Plenty of parents do it… let their kids have a sip of alcohol here and there to try.
Sometimes, it’s on special occasions, so they “get used to” the taste of alcohol. Other times, it’s in the hope they will learn to be sensible about alcohol consumption.
Often people will cite the French as being a good example to base this practice on they are said to let their children drink wine with them from the age of around 12.
Lots of parents model their approach to introducing their kids to alcohol based on this – thinking that it is a safe way to get them to drink at a family meal. However, there’s no scientific research to back this up.
But experts say that it is a big no-no and could actually lead to substance abuse.
Researchers from the National Drug and Alcohol Research Centre at the University of New South Wales have found that those sips can lead to lifelong alcohol abuse.
According to lead author of the study epidemiologist Dr Monika Wadolowski, the findings were unexpected.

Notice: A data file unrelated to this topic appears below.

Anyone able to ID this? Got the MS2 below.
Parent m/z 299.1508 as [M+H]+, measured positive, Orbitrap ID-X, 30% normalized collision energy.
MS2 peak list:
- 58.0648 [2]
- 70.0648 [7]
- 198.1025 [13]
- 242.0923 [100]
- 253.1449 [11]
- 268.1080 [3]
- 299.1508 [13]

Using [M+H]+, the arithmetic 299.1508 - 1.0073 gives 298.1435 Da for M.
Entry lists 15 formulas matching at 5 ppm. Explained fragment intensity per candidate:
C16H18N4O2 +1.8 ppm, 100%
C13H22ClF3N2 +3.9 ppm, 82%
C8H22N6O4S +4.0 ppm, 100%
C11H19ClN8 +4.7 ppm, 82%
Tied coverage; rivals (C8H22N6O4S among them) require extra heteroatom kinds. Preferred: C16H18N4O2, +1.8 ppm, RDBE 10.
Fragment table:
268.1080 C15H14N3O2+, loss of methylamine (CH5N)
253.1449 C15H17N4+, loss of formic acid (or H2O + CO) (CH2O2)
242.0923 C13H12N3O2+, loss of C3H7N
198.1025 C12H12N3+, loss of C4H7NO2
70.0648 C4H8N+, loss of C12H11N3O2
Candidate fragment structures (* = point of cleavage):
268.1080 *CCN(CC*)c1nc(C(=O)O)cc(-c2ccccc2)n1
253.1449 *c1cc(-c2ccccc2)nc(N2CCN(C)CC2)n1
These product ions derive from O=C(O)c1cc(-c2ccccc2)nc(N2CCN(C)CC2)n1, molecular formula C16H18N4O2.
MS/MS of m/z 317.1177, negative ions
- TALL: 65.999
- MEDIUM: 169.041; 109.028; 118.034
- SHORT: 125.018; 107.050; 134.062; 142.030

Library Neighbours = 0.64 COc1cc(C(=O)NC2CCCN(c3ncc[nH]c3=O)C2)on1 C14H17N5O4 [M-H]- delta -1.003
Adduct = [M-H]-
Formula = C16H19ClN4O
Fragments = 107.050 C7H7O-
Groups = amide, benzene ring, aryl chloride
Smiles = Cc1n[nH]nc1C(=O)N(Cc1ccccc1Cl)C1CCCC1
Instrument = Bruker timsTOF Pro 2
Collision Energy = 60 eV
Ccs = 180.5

She told the New York Times that the whole issue of sipping came as a surprise.
The researchers found that parents who perceived their children’s peers were using drugs or alcohol were more likely to let them try sips at home. They also found associations between increased home access to alcohol and lenient rules about alcohol use.
“What was really interesting was to find the parents who were supplying alcohol to their children, they had good parenting practices, they had strict rules, they monitored their children’s relationships,” Dr Wadolowski said.
So if parents think their kids are hanging out with other kids who are drinking alcohol, they are more inclined to let them try it “safely” at home in the believe it will protect them from unsupervised alcohol use with their friends.
These results back up previous research from 2014 from the University of Pittsburgh that found child sipping is related to earlier initiation of drinking, which is a risk factor for other problem behaviours such as binge drinking and drug use.
This research found that allowing kids even small sips of alcohol can be viewed by teenagers as implied approval, and that by normalising alcohol use and providing a safe space to drink in, parents are giving their kids a green light to drink.
Meanwhile, Sir Liam Donaldson, the former chief medical officer of England, recommended in 2009 that children should be completely alcohol-free until they are at least 15 years old.